Various combat events (e.g. performing tight turns, firing weapons) heat up the ship's hull, which will make the ship easier to be spotted on scanners, which in turn will make it easier for Pirates and bounty hunters to locate such ships. This means that players will be able to detect on-going battles and join in. David Braben has hinted at the ability for combatants to communicate with ships in the vicinity to "do deals". This may mean that the player may get a share of the profits if they save a trader from pirates or get a share in the loot if they don't mind getting a bounty on their head.
Bounty Hunting Edit
Throughout the galaxy players encounter computer controlled ships and other players that have taken to a life of crime. Once scanned a player is able to see the current bounty issued against that pilot. If destroyed in combat the player will receive a bounty voucher that they can redeem at a starport controlled by the faction that issued the bounty to get the reward.
As a result of this, many criminals seek refuge in systems with an anarchy status. Anarchy systems are ruled by a faction that does not respect the rule of law. However, players are able to scan other ships in these systems with a kill warrant scanner in order to see if they are wanted in any other systems. Upon destroying them they will be able to travel to the system the bounty was issued in and claim it.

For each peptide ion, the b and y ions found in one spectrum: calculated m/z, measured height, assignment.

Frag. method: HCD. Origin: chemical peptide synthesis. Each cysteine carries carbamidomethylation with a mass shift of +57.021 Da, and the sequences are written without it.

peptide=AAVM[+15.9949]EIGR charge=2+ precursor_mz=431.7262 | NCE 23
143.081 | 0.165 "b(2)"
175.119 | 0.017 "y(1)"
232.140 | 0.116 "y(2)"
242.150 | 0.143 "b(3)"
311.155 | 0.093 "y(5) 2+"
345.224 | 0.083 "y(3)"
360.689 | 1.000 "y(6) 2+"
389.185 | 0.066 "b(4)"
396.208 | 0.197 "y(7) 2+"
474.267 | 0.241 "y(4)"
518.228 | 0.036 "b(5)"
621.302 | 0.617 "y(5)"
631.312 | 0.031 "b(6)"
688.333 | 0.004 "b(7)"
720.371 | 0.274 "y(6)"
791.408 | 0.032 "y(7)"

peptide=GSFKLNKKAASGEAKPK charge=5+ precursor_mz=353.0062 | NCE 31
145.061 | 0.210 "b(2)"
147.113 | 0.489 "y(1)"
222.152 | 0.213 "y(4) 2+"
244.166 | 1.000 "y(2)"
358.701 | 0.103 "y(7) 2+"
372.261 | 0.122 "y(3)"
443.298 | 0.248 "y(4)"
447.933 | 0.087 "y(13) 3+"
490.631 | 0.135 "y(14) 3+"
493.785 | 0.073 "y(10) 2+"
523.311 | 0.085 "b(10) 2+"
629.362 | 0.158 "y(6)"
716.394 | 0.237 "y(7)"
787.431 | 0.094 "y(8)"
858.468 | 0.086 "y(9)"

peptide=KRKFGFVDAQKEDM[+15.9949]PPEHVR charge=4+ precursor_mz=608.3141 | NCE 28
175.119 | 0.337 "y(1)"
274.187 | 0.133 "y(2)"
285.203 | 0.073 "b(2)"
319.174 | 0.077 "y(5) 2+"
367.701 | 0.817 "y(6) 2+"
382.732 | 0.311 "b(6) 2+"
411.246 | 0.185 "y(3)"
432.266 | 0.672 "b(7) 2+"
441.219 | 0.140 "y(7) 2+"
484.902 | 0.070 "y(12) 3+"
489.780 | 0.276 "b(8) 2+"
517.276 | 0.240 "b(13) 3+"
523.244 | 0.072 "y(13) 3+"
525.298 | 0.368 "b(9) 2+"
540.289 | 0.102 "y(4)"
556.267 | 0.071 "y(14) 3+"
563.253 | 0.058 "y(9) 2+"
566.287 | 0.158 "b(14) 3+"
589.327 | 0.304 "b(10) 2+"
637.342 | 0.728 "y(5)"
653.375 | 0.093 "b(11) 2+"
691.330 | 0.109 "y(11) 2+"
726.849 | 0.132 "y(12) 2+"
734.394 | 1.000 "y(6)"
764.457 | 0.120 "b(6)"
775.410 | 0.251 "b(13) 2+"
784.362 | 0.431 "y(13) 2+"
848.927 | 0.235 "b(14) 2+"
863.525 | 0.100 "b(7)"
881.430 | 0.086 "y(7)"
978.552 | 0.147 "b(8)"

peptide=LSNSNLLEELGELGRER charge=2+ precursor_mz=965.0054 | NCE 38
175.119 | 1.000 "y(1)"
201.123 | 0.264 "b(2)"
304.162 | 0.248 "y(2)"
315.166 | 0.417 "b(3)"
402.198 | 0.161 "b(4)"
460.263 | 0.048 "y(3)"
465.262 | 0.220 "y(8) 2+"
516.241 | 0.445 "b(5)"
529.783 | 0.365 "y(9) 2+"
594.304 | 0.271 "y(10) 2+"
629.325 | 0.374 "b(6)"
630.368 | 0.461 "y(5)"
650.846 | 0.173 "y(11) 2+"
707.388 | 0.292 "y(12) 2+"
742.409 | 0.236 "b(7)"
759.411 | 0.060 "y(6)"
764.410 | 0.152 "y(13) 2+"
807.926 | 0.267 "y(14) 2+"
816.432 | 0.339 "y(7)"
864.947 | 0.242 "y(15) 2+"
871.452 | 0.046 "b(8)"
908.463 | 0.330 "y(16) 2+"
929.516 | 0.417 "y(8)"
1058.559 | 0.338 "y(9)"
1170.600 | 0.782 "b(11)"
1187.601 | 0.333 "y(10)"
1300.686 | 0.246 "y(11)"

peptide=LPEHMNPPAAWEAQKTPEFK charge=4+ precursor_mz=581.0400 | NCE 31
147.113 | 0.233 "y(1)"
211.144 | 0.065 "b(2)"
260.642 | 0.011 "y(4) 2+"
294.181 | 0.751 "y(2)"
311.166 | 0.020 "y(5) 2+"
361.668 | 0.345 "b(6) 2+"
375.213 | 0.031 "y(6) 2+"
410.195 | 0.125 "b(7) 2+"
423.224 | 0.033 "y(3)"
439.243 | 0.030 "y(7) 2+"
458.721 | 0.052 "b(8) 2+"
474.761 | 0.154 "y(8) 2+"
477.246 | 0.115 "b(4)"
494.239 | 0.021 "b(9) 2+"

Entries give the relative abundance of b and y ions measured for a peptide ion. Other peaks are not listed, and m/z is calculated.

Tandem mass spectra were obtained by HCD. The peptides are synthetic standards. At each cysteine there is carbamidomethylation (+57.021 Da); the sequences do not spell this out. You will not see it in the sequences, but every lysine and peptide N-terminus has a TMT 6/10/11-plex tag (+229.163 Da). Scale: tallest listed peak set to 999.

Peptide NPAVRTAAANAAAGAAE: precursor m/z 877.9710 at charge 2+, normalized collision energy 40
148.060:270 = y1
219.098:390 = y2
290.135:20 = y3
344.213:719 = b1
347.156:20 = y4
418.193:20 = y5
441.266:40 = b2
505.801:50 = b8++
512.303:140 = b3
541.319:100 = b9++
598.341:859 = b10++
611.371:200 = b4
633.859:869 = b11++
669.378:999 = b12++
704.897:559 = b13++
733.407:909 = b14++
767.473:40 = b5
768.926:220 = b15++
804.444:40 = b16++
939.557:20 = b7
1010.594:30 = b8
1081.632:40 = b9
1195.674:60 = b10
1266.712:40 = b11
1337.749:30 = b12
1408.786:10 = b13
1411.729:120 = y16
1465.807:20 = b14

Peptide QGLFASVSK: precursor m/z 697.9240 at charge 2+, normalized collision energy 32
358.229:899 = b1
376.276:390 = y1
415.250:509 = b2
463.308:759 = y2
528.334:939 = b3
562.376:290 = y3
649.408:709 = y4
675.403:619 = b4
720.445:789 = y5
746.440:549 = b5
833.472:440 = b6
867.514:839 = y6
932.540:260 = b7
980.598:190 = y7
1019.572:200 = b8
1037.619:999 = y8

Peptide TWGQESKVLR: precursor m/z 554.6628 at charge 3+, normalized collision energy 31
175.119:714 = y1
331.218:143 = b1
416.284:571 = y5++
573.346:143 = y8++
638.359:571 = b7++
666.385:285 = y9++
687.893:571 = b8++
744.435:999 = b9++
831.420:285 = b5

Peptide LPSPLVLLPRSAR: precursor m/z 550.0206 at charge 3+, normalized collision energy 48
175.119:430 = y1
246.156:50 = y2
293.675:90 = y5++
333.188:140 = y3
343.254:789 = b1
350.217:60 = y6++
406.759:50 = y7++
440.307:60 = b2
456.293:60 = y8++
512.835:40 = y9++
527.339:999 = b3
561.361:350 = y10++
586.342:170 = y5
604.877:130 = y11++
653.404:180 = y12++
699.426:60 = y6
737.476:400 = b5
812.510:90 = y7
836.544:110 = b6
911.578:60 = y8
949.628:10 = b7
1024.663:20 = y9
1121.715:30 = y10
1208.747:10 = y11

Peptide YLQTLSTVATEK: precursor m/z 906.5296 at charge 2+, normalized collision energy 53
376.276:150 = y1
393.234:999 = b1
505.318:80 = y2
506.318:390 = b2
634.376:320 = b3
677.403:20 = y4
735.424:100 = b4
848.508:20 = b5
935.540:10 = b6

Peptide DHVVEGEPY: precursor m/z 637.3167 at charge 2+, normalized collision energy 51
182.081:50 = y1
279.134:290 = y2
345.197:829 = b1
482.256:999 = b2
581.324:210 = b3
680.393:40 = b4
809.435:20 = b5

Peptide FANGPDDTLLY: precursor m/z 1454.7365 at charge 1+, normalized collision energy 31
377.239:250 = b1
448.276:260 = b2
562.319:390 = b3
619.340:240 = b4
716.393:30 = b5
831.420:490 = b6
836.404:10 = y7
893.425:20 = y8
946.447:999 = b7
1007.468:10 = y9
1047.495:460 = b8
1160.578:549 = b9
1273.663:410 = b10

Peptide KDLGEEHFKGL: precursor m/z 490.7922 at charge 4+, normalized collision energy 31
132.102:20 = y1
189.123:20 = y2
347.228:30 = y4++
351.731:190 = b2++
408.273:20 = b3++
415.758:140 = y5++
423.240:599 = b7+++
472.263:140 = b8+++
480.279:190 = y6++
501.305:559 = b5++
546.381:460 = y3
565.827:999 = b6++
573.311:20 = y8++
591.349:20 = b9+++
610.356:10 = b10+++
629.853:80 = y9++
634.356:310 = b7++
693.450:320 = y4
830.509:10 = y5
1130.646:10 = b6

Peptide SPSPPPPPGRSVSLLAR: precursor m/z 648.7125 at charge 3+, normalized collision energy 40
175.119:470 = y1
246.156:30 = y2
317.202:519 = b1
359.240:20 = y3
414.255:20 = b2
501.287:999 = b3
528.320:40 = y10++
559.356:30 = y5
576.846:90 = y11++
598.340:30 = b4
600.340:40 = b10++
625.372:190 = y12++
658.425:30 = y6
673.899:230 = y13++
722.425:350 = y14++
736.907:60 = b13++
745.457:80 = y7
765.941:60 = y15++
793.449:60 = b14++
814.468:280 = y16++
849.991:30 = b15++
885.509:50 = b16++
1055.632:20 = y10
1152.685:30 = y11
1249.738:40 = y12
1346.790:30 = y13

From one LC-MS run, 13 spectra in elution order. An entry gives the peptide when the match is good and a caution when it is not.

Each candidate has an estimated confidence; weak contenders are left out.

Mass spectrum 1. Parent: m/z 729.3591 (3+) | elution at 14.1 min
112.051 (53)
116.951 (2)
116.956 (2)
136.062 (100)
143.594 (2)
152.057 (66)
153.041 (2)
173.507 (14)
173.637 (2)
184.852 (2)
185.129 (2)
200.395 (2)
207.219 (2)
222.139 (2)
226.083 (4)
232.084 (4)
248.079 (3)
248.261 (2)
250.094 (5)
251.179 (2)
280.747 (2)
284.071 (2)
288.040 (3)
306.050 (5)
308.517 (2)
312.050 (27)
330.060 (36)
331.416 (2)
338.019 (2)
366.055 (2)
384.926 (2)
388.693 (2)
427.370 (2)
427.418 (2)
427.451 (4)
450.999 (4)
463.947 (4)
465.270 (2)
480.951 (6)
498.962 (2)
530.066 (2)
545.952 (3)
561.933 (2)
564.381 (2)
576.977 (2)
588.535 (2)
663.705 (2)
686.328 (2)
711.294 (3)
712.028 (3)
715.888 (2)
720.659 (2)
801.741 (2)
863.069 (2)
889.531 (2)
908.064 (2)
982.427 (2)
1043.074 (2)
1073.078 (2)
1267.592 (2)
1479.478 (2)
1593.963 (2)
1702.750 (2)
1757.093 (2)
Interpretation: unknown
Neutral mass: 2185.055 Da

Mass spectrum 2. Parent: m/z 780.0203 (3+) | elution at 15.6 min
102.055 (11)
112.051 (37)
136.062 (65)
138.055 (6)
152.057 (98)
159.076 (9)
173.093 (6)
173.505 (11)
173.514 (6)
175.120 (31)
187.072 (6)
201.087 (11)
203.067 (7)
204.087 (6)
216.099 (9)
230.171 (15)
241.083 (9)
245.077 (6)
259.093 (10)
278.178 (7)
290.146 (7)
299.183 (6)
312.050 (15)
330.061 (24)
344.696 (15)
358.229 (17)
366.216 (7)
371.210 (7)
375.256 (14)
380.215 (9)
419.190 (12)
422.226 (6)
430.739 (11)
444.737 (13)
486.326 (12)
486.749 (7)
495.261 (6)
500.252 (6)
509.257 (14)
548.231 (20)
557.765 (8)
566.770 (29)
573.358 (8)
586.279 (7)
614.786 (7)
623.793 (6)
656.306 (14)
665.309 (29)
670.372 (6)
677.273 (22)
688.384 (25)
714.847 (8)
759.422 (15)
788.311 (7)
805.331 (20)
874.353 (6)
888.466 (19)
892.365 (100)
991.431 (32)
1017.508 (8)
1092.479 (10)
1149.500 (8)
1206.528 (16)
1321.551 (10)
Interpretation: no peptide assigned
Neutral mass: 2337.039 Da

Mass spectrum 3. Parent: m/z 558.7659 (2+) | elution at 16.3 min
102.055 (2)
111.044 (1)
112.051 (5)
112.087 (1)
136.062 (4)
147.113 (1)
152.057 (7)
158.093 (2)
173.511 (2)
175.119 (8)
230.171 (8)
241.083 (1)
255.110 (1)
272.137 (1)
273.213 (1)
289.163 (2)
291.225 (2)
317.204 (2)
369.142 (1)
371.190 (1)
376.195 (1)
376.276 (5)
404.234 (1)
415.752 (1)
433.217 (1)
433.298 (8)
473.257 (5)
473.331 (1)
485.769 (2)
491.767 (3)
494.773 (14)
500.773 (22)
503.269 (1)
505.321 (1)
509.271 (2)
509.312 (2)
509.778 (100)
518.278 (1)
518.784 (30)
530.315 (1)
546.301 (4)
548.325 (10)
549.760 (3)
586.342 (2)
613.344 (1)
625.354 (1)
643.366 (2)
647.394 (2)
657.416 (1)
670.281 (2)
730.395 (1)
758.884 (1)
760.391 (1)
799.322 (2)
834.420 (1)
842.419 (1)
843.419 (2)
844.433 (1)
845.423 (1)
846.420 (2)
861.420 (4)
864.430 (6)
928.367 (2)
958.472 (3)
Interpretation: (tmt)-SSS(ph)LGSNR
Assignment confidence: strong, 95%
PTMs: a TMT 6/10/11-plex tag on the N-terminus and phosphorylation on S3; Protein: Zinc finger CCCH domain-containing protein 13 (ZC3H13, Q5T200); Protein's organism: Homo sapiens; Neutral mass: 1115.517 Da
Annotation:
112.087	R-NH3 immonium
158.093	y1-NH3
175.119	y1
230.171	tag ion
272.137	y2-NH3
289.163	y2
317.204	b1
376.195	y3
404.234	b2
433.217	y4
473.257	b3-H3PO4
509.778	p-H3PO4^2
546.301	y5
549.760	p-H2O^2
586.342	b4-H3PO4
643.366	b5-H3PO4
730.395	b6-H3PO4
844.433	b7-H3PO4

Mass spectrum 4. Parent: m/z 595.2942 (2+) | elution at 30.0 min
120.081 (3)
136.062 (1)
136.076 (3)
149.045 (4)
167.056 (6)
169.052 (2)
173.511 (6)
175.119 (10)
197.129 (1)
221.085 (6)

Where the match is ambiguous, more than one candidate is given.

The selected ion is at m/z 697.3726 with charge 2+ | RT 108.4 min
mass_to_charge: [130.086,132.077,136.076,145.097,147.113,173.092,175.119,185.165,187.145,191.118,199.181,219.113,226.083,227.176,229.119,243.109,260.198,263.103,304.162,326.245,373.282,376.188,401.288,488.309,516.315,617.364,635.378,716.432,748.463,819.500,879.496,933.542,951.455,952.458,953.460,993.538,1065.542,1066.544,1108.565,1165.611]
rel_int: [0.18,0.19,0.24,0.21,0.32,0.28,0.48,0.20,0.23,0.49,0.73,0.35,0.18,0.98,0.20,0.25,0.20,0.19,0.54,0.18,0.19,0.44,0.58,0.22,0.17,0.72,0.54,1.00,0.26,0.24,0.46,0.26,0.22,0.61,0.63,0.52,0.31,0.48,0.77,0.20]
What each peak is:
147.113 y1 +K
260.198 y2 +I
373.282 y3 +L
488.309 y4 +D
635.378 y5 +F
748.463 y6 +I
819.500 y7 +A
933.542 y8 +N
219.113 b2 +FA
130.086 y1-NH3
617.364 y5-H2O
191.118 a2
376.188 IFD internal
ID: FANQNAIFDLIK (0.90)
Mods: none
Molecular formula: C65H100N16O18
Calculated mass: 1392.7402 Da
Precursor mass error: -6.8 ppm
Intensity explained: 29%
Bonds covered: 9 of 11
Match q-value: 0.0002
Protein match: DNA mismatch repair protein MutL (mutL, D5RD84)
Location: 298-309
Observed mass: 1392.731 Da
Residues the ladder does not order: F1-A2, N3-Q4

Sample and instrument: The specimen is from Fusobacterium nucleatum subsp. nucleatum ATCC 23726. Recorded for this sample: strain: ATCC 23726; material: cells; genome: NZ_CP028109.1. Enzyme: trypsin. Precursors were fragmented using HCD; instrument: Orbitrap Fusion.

Players are able to mine resources from planetary ring systems and asteroid belts in orbit around stars. Once a mining laser and refinery module is equipped the player can fire at a suitable asteroid and use their cargo scoop to collect the asteroid chunks.
Refineries have temporary bins that will store a refined product (after you have scooped it); once each respective bin reaches 100%, the bin contents will then be automatically transferred to your cargo hold as a unit of 1, at which point it can be sold at a station.
Previous games tried to obey the laws of physics to a certain extent. This meant conventional thrusters were limited by the laws of relativity i.e. players could not travel faster than light within a star system. Frontier: Elite II used the Stardreamer feature (perceived time dilation, as a result of slowing the pilots bodily functions) as a realism/gameplay trade-off.
However, such a mechanism would not work in a multiplayer game, so Elite Dangerous features faster-than-light travel called Supercruise. Each ship comes equipped with a Frame Shift Drive (FSD) that allows it to travel faster than light within a star system, or to other star systems via a Hyperspace jump. A FSD can be upgraded to increase its range, enabling faster travel around the galaxy or for long-range exploration. The Hyperspace range of an FSD is decreased by the ship's mass, so know that if your are outfitted with heavier ship parts (hardpoints, internal modules, etc) your jump distance will be reduced. The mass of any carried cargo or fuel reduces it, referred to as the laden and unladen jump range.